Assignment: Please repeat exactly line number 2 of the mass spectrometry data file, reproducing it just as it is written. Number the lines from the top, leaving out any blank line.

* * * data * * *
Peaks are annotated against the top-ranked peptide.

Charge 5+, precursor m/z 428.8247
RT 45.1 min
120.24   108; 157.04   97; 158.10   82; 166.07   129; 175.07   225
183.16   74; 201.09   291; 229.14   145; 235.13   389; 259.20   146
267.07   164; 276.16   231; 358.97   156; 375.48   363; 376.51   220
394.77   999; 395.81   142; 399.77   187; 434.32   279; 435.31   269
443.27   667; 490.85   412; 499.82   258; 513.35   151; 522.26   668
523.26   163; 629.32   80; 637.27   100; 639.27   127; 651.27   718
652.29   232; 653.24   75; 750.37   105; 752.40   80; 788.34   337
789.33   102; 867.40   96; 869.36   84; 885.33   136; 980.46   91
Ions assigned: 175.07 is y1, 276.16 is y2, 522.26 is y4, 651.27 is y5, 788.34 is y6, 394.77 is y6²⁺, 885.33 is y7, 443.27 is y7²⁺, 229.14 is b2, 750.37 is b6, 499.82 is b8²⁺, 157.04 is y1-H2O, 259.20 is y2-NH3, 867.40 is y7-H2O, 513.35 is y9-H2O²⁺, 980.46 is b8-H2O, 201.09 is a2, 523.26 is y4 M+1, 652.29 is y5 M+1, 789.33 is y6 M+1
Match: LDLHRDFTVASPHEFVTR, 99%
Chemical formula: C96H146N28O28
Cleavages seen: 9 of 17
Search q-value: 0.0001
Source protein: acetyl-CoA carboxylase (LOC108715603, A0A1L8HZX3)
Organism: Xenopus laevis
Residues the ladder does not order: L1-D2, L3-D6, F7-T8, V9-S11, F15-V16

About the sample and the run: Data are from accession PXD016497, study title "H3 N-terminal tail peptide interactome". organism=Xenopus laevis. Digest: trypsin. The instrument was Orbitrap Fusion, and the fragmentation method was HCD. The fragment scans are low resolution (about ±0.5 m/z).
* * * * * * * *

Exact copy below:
Charge 5+, precursor m/z 428.8247